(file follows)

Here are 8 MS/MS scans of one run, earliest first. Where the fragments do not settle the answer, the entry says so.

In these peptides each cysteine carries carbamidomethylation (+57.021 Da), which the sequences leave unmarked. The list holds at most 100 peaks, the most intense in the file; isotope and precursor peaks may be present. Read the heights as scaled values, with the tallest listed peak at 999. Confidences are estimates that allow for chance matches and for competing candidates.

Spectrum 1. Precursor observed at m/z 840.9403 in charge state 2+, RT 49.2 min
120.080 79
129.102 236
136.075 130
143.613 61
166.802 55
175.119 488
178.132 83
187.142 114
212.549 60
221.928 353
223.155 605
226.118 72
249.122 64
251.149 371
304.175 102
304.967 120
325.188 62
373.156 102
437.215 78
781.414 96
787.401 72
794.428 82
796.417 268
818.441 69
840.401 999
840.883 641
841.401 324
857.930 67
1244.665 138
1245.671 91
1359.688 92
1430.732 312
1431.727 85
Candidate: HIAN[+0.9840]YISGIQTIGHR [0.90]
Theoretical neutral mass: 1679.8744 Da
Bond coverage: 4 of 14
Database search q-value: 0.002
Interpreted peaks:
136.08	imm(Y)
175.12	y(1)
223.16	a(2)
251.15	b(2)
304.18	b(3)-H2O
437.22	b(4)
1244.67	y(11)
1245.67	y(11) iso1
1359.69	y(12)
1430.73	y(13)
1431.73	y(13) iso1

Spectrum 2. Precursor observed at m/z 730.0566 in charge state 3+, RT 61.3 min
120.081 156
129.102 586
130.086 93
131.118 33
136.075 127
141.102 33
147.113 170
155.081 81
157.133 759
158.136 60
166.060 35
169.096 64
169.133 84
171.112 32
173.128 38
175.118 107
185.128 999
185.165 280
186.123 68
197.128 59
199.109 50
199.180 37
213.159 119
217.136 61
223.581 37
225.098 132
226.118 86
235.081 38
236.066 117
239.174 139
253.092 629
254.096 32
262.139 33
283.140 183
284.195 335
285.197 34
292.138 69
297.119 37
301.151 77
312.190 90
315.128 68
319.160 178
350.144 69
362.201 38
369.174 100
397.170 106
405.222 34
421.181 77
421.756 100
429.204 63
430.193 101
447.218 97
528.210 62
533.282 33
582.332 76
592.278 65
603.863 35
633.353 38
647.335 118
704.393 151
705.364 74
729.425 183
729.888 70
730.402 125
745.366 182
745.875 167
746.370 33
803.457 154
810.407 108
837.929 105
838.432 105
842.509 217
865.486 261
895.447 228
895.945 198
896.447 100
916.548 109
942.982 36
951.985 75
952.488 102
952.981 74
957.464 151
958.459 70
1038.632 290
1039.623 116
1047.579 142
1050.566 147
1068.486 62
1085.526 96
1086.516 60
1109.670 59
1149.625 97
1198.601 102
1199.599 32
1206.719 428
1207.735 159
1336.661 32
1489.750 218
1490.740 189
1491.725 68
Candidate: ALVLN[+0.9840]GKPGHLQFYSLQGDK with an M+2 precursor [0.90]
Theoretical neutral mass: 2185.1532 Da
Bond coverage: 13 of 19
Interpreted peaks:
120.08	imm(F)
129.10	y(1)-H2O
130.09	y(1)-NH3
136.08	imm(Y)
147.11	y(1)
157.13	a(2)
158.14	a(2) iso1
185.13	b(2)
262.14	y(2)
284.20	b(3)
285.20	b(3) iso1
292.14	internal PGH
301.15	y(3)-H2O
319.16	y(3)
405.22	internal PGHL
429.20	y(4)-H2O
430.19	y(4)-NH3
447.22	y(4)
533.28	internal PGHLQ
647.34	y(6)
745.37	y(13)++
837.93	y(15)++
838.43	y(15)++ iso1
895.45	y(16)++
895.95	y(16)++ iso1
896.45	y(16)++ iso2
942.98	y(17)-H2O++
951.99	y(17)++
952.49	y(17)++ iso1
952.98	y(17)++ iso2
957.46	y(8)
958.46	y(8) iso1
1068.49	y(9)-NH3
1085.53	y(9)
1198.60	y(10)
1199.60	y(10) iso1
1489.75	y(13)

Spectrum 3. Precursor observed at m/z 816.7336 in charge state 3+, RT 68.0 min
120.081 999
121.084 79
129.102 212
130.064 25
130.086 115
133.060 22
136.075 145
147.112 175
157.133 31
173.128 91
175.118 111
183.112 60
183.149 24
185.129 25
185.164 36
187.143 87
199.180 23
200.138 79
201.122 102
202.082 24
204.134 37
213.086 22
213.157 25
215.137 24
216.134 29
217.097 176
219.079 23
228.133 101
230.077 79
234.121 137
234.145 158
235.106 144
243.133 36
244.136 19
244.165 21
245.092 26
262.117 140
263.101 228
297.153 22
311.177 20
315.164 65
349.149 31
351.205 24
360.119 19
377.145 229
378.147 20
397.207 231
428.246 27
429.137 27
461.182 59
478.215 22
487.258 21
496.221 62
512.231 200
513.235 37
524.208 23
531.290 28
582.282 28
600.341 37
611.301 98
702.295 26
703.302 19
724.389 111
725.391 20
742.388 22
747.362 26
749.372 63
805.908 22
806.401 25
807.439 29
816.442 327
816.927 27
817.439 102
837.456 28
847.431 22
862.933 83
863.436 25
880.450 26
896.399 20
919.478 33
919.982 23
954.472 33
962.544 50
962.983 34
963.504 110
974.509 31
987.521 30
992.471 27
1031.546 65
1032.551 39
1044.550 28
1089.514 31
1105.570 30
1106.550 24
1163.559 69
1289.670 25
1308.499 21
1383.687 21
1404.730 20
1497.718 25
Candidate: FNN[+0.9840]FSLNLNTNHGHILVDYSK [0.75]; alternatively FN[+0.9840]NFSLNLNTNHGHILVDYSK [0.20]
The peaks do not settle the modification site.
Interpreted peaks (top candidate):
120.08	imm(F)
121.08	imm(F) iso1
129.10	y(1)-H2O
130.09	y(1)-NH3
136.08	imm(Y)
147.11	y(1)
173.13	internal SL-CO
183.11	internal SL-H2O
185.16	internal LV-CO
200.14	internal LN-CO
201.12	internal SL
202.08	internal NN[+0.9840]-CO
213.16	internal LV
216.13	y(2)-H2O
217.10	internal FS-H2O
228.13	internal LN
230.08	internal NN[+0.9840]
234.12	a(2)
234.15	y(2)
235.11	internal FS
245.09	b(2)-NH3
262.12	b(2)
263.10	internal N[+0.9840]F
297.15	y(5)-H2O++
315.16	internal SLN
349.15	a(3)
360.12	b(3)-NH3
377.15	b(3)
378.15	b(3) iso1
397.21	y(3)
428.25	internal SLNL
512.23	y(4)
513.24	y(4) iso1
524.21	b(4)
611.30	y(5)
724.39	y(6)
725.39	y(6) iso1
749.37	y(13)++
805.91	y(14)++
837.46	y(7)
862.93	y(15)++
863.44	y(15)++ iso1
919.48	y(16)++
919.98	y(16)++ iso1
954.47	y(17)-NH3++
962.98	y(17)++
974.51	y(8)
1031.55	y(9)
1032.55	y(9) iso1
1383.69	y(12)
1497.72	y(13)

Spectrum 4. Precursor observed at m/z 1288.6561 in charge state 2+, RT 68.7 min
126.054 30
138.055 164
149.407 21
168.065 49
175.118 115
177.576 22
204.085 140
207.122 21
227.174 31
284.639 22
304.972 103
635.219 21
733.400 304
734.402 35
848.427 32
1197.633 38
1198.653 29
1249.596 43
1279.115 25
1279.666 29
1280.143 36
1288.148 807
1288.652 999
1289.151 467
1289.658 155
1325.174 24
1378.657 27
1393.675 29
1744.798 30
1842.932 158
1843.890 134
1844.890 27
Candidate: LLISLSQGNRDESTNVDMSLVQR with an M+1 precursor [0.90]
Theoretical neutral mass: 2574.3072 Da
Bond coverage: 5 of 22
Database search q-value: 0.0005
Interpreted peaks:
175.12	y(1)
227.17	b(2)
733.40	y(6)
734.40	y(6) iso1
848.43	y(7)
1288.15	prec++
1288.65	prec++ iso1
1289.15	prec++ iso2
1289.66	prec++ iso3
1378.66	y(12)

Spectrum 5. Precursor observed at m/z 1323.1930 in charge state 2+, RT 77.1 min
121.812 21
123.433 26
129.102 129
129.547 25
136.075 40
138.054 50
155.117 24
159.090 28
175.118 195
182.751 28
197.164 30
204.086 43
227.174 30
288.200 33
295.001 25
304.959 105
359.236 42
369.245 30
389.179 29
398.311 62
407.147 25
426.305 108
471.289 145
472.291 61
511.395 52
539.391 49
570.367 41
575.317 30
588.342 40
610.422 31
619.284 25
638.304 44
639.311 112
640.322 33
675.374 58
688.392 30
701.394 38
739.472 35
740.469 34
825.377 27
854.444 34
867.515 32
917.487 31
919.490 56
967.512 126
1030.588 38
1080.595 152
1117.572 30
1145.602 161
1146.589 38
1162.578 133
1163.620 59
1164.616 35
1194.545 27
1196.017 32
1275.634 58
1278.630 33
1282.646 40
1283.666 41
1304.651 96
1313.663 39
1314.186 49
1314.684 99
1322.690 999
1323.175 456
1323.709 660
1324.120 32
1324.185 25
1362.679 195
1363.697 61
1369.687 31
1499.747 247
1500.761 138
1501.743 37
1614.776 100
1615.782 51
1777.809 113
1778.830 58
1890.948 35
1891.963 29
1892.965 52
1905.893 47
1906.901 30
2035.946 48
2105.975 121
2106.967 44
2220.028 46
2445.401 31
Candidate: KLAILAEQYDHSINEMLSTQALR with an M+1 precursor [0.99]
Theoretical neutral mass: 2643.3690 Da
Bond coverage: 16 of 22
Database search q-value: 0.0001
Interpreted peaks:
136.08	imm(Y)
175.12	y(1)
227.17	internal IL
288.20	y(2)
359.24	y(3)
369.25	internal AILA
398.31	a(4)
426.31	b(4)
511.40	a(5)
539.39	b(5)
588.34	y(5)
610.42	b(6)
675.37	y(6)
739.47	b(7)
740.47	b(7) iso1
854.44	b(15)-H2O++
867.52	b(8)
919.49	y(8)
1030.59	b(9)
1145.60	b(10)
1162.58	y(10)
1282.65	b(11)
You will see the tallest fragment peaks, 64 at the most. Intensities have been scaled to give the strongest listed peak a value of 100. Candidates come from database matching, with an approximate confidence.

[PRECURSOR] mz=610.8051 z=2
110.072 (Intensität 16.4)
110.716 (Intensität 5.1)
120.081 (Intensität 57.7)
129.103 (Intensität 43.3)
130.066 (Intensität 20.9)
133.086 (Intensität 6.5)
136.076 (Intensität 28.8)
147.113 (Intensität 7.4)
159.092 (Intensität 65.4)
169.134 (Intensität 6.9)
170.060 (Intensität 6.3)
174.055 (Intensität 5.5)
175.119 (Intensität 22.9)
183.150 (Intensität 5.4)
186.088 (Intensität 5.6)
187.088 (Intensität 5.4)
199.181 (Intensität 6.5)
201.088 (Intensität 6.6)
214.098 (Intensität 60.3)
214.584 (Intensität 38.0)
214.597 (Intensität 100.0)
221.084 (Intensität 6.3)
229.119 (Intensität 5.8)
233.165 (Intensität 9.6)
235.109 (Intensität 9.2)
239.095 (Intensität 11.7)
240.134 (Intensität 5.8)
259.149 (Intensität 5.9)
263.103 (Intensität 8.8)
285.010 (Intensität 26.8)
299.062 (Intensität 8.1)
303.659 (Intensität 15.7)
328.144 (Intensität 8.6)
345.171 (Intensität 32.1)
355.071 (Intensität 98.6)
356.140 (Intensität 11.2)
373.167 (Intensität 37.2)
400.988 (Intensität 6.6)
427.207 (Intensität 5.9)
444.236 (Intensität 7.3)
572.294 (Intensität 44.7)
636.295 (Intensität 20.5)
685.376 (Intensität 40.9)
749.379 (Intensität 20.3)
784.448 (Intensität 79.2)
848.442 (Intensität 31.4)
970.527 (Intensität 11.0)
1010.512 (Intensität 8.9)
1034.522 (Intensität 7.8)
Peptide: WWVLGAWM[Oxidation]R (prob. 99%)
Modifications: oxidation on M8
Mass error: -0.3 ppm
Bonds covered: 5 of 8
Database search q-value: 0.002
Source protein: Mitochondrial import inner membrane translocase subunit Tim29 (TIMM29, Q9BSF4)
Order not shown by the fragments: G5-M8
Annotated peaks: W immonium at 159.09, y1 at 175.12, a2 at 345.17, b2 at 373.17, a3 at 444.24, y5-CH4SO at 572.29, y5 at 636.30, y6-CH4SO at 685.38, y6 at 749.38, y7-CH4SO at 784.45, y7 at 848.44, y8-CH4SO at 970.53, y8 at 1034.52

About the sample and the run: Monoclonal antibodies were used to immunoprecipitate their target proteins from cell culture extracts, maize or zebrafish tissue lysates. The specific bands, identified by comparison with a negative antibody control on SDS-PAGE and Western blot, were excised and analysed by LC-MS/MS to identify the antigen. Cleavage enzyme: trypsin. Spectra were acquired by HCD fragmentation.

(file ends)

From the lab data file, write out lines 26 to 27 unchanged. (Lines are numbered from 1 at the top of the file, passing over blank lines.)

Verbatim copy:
796.417 268
818.441 69